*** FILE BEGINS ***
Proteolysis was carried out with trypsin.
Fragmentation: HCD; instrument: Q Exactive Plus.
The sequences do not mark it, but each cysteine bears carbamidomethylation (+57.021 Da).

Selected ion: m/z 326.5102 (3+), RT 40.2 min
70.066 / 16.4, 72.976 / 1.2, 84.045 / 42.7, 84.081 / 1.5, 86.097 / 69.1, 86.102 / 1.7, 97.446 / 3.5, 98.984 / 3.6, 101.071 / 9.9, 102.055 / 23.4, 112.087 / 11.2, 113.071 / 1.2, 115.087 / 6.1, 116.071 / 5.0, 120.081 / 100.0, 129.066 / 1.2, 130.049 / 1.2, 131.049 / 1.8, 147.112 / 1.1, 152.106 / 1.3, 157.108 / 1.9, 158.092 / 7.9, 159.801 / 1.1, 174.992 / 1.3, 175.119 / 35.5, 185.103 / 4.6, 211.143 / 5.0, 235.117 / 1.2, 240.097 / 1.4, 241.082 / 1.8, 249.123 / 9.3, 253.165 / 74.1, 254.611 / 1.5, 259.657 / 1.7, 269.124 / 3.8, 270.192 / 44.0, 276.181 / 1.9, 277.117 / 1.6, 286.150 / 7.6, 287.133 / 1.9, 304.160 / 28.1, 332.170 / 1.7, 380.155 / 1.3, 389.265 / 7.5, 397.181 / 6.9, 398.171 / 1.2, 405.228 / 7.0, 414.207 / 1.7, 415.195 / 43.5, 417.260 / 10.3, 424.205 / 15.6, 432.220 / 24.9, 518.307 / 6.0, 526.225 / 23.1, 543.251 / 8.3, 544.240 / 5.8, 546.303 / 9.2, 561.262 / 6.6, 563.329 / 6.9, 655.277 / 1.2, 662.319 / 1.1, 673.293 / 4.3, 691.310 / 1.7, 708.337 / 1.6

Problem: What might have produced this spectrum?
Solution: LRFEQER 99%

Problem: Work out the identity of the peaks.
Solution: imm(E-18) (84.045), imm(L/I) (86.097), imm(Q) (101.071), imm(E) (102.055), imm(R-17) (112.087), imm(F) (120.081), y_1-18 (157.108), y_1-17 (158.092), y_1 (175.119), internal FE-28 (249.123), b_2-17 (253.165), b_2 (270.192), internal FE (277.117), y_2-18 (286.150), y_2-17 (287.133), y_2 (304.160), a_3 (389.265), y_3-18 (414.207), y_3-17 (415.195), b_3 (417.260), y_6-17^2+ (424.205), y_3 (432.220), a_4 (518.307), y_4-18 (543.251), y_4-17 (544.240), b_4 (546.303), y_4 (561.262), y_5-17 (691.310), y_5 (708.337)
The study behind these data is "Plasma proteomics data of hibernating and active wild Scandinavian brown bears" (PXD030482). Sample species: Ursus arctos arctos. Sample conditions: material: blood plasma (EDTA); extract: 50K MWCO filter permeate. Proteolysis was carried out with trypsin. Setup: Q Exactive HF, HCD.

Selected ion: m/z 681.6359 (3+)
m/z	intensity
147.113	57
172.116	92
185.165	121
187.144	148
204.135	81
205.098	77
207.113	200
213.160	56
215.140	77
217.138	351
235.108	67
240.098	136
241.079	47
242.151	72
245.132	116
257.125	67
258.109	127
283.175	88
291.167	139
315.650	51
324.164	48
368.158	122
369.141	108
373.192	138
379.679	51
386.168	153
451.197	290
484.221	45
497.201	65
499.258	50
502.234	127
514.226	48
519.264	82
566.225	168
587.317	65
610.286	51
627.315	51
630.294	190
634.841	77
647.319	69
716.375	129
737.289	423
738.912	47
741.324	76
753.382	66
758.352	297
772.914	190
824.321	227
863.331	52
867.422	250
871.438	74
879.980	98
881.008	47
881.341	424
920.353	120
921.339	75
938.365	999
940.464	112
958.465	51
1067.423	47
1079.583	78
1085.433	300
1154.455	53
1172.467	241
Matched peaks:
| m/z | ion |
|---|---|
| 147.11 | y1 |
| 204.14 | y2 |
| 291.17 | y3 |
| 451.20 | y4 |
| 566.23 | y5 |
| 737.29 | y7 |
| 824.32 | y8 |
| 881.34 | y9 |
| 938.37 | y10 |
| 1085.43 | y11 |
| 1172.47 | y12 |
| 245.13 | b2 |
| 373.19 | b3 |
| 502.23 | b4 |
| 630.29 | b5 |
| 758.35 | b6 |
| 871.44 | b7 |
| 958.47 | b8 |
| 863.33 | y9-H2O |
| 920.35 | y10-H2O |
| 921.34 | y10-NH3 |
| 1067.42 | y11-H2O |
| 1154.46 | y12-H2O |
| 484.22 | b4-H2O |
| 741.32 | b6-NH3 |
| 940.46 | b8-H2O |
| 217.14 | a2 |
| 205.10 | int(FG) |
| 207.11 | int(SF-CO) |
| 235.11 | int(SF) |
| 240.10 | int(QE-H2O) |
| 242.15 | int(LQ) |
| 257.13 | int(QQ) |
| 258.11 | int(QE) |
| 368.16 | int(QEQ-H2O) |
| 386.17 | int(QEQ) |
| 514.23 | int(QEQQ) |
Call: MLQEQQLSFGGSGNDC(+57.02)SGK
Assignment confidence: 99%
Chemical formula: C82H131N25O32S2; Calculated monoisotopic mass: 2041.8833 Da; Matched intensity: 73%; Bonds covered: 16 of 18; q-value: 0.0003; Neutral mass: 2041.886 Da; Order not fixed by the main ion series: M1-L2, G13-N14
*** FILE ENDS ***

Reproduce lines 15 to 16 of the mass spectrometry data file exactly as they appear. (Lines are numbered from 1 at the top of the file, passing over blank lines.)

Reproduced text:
185.165	121
187.144	148